The first 25 years of operation put Saltaire at the vanguard of production and attracted widespread admiration. Sadly, the next 100 years would bring fluctuating fortunes.
Pressure from global competition, US trade tariffs and changing fashions forced diversification into velvet, plush and sealskin production. Ill-fated investment in Dayton, Tennessee, left the business in a perilous state. Circumstances were made worse by the premature death of Titus Jnr. Receivership quickly followed, and the sale of the business.
The company was saved by a consortium of four local businessmen, headed and later led solely by James Roberts. The quartet of John Maddocks, John Rhodes, James Roberts and Isaac Smith pioneered new techniques and transformed the company’s fortunes well into the 20th century.
The mill and village was sold again in the 1920s to another consortium led by Sir James Hill and sons alongside Ernest Gates and Henry Whitehead. Opportunities for success were already beginning to diminish but the new owners, particularly Gates, performed admirably under turbulent economic and political circumstances.
Despite its former glory, the mill was caught in fluctuating markets caused by war and depression. Tangible effects of these changes included forced sale of the village houses to offset debt. There were some positives, including the purchase of land to develop the Salts Sports Society for locals to enjoy.
After 1945, Salts Mill found new impetus by employing foreign workers and extending output through 24-hour shifts. But the UK textile industry struggled to secure long-term profitability compared to cheaper production overseas and the increasingly widespread use of man-made fibres.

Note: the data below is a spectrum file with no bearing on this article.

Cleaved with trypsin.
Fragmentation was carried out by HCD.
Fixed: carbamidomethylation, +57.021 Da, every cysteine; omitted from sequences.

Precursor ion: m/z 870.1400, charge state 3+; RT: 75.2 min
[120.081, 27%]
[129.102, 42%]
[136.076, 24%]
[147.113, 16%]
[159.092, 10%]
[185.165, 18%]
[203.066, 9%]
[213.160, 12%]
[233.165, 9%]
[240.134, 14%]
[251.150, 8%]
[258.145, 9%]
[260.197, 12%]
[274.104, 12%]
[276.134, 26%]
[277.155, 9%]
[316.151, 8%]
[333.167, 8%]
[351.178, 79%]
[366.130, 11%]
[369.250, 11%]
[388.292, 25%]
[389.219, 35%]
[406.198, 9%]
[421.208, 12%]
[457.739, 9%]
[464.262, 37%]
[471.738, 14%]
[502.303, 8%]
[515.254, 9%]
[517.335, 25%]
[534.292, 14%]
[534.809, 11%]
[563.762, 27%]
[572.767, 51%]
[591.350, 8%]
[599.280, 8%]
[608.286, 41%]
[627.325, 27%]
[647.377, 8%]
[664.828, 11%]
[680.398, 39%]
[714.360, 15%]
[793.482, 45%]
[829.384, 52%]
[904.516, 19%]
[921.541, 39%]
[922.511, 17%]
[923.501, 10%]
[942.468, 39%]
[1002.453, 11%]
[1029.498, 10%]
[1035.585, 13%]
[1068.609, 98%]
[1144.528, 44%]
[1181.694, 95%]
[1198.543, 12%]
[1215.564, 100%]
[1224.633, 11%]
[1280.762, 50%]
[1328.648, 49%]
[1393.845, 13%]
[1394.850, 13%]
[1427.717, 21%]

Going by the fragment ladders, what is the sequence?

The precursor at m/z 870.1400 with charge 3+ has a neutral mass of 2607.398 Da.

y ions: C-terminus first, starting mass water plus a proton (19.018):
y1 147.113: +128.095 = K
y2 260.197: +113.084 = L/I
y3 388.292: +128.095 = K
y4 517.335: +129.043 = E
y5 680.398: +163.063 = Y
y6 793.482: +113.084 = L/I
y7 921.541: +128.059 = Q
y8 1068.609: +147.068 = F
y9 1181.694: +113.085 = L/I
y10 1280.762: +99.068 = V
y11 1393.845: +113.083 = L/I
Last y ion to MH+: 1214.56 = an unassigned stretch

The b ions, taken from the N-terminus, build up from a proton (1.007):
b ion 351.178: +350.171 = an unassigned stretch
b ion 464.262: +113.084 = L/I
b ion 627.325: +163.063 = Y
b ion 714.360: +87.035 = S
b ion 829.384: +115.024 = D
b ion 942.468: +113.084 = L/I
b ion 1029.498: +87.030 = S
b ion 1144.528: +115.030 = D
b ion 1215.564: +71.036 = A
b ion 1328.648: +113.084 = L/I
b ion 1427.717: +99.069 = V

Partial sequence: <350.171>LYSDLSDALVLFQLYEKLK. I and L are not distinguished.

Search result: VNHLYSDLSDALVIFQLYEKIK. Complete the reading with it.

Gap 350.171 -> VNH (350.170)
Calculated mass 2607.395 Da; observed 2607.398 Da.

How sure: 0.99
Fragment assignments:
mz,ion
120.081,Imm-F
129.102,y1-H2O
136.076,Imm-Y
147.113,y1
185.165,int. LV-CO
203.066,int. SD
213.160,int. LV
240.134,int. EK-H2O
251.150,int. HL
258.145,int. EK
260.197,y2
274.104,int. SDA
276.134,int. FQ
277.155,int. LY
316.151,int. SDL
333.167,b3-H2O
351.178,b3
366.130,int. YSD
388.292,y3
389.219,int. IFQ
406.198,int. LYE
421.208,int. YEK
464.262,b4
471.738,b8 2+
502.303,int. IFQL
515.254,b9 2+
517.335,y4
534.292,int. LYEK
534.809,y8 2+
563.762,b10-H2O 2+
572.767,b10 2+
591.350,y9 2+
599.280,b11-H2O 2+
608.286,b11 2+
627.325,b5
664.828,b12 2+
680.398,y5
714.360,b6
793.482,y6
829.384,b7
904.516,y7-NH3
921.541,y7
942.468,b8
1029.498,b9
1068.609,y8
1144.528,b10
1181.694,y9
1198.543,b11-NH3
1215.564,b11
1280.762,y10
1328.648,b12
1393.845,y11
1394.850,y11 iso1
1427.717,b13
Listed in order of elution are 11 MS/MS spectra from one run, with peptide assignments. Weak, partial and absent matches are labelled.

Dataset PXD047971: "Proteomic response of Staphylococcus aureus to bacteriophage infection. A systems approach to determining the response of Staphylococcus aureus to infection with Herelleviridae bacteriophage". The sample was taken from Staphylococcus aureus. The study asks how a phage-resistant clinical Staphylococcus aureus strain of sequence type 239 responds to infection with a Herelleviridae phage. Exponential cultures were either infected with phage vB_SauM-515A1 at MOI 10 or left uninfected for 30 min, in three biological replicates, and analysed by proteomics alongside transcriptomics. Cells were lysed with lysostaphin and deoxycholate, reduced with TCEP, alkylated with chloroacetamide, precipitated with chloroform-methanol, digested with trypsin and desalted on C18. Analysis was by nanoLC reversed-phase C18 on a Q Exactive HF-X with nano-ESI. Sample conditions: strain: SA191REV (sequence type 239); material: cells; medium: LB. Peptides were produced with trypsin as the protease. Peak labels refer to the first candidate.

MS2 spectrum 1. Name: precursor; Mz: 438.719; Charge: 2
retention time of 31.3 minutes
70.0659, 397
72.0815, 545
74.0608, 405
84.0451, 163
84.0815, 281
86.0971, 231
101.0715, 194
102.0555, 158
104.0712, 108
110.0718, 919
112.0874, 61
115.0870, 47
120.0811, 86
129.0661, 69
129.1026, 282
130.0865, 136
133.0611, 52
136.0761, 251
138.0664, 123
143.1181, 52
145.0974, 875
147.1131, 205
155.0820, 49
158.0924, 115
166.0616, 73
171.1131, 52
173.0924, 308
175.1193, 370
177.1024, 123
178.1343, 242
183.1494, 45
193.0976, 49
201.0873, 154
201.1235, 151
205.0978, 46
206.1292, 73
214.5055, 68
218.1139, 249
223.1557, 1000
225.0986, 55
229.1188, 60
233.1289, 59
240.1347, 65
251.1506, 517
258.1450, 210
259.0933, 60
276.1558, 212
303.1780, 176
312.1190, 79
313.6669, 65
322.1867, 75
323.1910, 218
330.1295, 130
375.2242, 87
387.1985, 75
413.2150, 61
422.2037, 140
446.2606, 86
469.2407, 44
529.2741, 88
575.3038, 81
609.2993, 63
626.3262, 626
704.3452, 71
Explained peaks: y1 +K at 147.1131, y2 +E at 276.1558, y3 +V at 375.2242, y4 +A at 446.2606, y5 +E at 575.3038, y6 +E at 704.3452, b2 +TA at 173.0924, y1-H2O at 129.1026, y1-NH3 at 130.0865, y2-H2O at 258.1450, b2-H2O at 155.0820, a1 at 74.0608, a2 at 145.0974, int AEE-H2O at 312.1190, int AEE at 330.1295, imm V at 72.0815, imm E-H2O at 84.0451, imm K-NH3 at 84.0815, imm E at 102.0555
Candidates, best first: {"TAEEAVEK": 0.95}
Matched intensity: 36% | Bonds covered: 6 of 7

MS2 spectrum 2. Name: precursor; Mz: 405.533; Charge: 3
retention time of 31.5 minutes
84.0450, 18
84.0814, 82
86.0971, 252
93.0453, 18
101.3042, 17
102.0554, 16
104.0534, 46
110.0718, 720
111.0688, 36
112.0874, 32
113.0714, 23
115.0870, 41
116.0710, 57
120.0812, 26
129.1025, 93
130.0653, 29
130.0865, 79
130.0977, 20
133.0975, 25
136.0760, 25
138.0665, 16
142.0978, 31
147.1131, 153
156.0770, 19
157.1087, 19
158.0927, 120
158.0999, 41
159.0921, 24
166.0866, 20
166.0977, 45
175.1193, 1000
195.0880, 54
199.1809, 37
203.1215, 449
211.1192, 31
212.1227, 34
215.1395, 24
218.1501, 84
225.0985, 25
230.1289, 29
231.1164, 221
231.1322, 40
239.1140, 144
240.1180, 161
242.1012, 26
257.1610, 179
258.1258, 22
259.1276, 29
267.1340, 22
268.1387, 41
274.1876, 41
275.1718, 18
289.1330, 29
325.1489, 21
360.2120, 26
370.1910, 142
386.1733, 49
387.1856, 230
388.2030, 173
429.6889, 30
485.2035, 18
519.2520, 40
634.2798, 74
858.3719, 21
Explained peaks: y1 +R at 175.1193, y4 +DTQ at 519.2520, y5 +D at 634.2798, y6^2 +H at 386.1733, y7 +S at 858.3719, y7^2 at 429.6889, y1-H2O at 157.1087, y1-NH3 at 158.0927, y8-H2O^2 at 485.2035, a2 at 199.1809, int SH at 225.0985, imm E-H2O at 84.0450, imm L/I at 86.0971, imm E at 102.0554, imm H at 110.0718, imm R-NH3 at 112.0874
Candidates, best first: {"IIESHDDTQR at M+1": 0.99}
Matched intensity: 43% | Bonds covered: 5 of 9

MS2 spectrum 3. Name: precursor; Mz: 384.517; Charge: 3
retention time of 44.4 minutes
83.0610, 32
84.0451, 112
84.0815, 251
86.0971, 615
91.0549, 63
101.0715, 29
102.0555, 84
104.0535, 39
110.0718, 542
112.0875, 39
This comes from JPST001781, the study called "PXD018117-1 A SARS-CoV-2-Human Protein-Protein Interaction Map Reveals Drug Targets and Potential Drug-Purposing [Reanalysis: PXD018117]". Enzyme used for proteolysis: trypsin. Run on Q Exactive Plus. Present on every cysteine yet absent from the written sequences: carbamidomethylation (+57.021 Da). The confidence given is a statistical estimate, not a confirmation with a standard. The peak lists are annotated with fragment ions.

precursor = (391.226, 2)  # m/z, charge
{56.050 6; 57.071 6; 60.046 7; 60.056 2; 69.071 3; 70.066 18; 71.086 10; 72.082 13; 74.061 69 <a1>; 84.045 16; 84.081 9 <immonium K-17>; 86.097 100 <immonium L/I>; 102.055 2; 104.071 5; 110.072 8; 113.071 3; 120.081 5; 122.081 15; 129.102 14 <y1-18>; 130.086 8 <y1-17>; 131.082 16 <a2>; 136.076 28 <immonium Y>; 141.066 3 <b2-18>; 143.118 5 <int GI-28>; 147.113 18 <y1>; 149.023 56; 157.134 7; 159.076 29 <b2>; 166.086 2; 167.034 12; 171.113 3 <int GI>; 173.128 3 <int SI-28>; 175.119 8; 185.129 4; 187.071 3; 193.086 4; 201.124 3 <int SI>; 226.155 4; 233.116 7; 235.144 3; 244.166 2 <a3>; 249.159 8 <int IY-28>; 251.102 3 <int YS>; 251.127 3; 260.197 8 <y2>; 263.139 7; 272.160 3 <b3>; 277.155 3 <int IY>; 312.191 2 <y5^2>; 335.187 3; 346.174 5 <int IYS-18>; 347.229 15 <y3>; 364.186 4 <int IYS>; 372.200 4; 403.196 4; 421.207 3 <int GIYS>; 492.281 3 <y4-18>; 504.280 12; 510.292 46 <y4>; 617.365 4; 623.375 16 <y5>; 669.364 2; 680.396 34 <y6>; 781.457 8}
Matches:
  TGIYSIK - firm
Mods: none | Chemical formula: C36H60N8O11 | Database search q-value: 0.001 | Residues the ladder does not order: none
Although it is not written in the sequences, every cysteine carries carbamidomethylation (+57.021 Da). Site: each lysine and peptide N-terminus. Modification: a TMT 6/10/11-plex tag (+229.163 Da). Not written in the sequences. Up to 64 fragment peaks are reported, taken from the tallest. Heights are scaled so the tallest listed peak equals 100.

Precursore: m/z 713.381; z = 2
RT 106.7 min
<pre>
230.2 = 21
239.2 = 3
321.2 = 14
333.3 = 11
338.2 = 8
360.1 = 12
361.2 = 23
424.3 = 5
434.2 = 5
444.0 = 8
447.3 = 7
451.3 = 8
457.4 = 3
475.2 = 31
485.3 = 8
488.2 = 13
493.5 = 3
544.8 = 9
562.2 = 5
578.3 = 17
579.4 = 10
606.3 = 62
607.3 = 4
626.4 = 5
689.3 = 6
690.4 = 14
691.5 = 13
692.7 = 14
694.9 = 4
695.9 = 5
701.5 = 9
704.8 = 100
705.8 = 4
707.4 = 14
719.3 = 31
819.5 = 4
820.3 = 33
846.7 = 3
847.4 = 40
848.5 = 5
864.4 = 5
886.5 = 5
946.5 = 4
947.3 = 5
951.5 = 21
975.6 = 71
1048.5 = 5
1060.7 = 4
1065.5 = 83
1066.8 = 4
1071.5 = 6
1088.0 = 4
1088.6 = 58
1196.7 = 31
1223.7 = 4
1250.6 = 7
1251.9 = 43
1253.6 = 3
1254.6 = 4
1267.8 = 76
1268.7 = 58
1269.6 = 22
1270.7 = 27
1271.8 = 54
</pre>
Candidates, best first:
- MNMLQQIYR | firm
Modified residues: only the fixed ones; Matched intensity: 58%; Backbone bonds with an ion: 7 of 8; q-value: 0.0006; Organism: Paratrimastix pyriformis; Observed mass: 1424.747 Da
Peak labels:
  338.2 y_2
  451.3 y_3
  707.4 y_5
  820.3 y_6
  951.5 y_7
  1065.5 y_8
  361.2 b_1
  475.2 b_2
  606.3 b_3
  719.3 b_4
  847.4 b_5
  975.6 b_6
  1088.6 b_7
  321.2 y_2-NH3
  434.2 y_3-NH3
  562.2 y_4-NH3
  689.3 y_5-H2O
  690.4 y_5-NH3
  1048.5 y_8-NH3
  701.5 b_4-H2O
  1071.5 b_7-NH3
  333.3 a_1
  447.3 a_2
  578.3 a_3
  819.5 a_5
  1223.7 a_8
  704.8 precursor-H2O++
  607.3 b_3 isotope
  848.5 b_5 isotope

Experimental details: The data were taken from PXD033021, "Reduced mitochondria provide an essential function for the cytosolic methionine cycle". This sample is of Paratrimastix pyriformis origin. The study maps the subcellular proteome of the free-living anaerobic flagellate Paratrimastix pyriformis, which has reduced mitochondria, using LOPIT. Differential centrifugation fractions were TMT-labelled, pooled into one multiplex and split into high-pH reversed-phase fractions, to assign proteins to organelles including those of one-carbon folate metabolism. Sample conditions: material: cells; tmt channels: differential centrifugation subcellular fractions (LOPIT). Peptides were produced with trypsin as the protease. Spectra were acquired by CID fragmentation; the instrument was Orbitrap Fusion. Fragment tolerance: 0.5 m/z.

The final owners of the mill in its operational phase were Illingworth Morris, an incorporated textile company. Complete production under one roof came to an end – no longer did Salts work from fleece to piece, as the company preferred to separate specialist processes amongst its operational centres.
In 1975 the governing board had a dispute with the majority shareholder, Pamela Mason. New investment was impossible and the mill was forced to close in 1986.
Campaigners fought to secure a Grade II listing for the mill but lacked financial capital to find new uses for it. The mill was bought in a timely gamble by Jonathan Silver, a locally born entrepreneur who saw a unique opportunity. Silver found a variety of tenants and set up his own retail offer within the mill, visitors came not to seek work but to escape it. Silver’s friendship with David Hockney led to a unique offer; the most extensive display of Hockney’s work anywhere in the world.
What happened to all of the machinery?
Much of the original machine stock was sold in stages over the years. Driven by the need to improve production, older machines were replaced in the 1920s and altered again at various points in the post-war period. Illingworth Morris disposed of much ‘unnecessary’ equipment before the building and its contents were sold lock, stock and barrel to Jonathan Silver.
The equipment for which Silver had no use was kindly donated to Bradford Council’s museum collections. Enthusiasts can find original textile samples at Cartwright Hall and restored machinery at the Industrial Museum. In 2015 a new exhibition “People and Process” opened at Salts Mill, displaying a superb model of the mill, some refurbished machinery, and a variety of items on loan from the Saltaire Archive.